- 1930 - 1964 Calshot
- 1964 - 1984 Galway Bay
The port of Southampton had a requirement for tug/tenders to attend to liners anchored in Cowes Roads, and CALSHOT was completed in 1930 to fulfil this role in the fleet of the Southampton, Isle of Wight & South of England Royal Mail Steam Packet Company (or Red Funnel as it became known). She was built by John I. Thornycroft & Co. Ltd, of Woolston, Southampton, launched on 4 November 1929, and fitted with triple-expansion steam engines, which were also built by Thornycroft. Principally used for local towing and tender duties, CALSHOT also served as a relief vessel on the Southampton to Ryde excursion service, and, on occasions, for salvage work in the Channel.
On 16 December 1940, she was requisitioned by the Admiralty and sent to Scapa Flow to tender the Home Fleet at anchorage. Two years later, she went to the Clyde tendering the QUEEN MARY and QUEEN ELIZABETH, amongst other liners, who were both on trooping duties. In May 1944, she returned to the South coast and her home port of Southampton where she took part in the D-Day preparations. After an extensive refit, CALSHOT rejoined the Red Funnel fleet in June 1946 and continued in service until 1964, when replaced by a new motor tug/tender of the same name.
She was sold to Port & Liner Services (Ireland) Ltd, a subsidiary of the Holland America Line, converted to diesel and renamed GALWAY BAY. She was based at Galway for tender work to the liners MAASDAM and RYNDAM, and local excursion services. By 1971, she was owned by Galway Ferries Ltd and used as a ferry between Galway and the Aran Islands, as well as excursions, until the end of the 1985 season. In 1986, she was bought by Southampton City Council to be the centrepiece of a proposed maritime museum. This scheme did not proceed, and she remained in Southampton Docks.
In 1997, the Tug Tender CALSHOT Trust was set up with the aim of restoring CALSHOT to her 1930s profile, including heightening her funnel. Maintenance work was undertaken by volunteers, with more extensive conservation being contingent on a successful application for major grant aid which remained unsecured. In 2021, the Trust sold CALSHOT for £1 to Woodshack Ltd and she was towed to St James' Wharf for reconstruction work which would see her return to operation as a private yacht.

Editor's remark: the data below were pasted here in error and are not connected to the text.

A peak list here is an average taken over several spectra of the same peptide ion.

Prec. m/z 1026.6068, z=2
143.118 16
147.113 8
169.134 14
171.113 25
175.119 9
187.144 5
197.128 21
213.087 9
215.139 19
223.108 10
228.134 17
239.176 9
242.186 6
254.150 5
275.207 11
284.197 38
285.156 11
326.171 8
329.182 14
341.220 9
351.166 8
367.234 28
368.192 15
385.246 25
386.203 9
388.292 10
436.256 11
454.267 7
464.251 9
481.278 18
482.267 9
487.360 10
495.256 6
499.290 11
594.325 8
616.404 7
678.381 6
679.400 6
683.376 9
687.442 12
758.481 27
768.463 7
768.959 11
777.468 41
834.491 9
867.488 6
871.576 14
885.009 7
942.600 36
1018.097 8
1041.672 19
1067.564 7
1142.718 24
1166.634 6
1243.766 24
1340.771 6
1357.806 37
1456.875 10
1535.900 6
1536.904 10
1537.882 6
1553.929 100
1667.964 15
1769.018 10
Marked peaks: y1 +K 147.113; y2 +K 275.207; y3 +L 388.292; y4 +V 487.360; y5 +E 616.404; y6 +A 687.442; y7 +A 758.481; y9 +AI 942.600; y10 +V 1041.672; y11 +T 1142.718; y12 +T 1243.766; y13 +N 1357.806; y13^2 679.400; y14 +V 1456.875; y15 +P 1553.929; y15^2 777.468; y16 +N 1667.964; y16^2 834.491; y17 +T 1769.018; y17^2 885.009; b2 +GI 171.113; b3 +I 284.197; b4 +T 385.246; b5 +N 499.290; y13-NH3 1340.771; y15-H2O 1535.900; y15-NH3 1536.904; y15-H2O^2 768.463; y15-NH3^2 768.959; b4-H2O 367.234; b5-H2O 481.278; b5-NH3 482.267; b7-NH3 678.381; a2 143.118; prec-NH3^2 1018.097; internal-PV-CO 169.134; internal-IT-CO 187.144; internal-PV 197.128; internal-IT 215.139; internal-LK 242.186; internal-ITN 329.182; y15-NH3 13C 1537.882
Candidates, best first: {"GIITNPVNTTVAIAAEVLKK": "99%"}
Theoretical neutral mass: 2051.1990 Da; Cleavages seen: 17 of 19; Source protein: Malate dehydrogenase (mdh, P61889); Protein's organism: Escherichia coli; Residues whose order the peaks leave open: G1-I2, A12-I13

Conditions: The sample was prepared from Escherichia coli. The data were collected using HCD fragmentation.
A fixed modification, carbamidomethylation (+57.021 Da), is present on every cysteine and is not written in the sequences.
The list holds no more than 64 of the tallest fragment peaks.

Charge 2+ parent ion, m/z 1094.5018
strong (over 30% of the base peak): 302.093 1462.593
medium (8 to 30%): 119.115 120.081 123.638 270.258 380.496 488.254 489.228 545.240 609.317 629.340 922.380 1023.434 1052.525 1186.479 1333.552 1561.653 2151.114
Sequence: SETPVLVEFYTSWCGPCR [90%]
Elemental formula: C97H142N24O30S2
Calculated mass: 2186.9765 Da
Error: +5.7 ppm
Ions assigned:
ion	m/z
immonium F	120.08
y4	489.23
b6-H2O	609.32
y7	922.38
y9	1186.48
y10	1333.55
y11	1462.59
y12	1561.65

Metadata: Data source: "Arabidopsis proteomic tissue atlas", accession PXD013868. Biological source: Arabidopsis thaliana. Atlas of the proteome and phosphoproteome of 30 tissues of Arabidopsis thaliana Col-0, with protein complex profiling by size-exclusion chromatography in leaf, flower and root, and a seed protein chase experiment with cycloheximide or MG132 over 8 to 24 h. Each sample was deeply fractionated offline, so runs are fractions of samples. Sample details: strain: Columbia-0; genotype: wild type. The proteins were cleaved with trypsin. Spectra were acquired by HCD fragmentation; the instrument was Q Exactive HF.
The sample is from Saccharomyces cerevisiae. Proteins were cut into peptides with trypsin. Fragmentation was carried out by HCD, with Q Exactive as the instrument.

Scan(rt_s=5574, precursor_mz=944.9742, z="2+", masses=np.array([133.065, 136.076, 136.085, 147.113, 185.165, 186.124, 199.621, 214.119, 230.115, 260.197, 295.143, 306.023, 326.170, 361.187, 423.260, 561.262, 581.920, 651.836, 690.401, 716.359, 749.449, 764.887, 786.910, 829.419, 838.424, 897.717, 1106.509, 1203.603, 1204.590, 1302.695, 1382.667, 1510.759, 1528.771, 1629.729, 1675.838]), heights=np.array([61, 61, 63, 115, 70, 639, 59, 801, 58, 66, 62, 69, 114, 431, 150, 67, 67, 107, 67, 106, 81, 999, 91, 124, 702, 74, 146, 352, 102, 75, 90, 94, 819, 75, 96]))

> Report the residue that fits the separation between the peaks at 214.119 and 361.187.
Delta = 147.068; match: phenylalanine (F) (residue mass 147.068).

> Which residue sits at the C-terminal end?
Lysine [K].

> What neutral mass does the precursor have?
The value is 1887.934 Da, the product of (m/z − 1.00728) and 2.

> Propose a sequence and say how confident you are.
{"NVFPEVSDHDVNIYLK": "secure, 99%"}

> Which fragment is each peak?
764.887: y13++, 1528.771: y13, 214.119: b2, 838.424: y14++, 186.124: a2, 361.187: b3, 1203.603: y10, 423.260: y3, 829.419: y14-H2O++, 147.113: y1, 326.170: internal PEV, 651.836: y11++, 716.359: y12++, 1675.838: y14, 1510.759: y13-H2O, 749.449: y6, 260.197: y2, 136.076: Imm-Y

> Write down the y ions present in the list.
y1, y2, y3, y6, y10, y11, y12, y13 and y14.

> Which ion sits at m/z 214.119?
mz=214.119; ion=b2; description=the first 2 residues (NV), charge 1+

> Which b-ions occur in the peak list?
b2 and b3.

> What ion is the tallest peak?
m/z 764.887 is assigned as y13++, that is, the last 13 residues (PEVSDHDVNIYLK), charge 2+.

Escalating costs, combined with the vessel's condition once fully exposed in dry dock, rendered the project unviable and CALSHOT was sympathetically deconstructed using NHS-UK guidelines over Summer 2022, with work completing in October. Many historically significant parts were saved and these will be repurposed or offered to local repositories and other historic vessels. CALSHOT was laser scanned and photographed, and a full archive survives.
Statement of Significance CALSHOT
1. What is the vessel’s ability to demonstrate history in her physical fabric?
Evidence for designs, functions, techniques, processes, styles, customs and habits or uses and associations in relation to events and people. How early, intact or rare these features are may impact on significance.
At build, CALSHOT was fitted with twin screw, triple expansion reciprocating steam engines which were replaced with Dutch twin diesels in 1964. As a result of the conversion, her distinctive funnel was considerably shortened. It was restored to its original height of 30 feet in 2008. Much of her classic interior remained including oak and mahogany companionways, the officers’ quarters with fitted furniture, the dining area with specially designed swivel seats, bespoke dining tables and original light fittings. Her first class passenger saloon with upholstered banquette seats and the bar were virtually as built and reflected the style of the 1930s period. At the end of the Second World War, CALSHOT was reconditioned and extra crew cabins were built in the second class accommodation area, signalling the demise of the class division. Her black and cream paintwork depicted the Red Funnel colours of her working life. A Scotch boiler built in 1928, which was used for ballast on CALSHOT, was of the exact material and dimensions as those on board the famous ocean liner TITANIC. The cast iron shell was intact with three furnaces remaining in place. CALSHOT also retained the same type of swivel chairs as those in Titanic’s second class dining saloon and the same Welin quadrant davits for her lifeboats.
2. What are the vessel’s associational links for which there is no physical evidence? Associations with people or places. Off-ship research.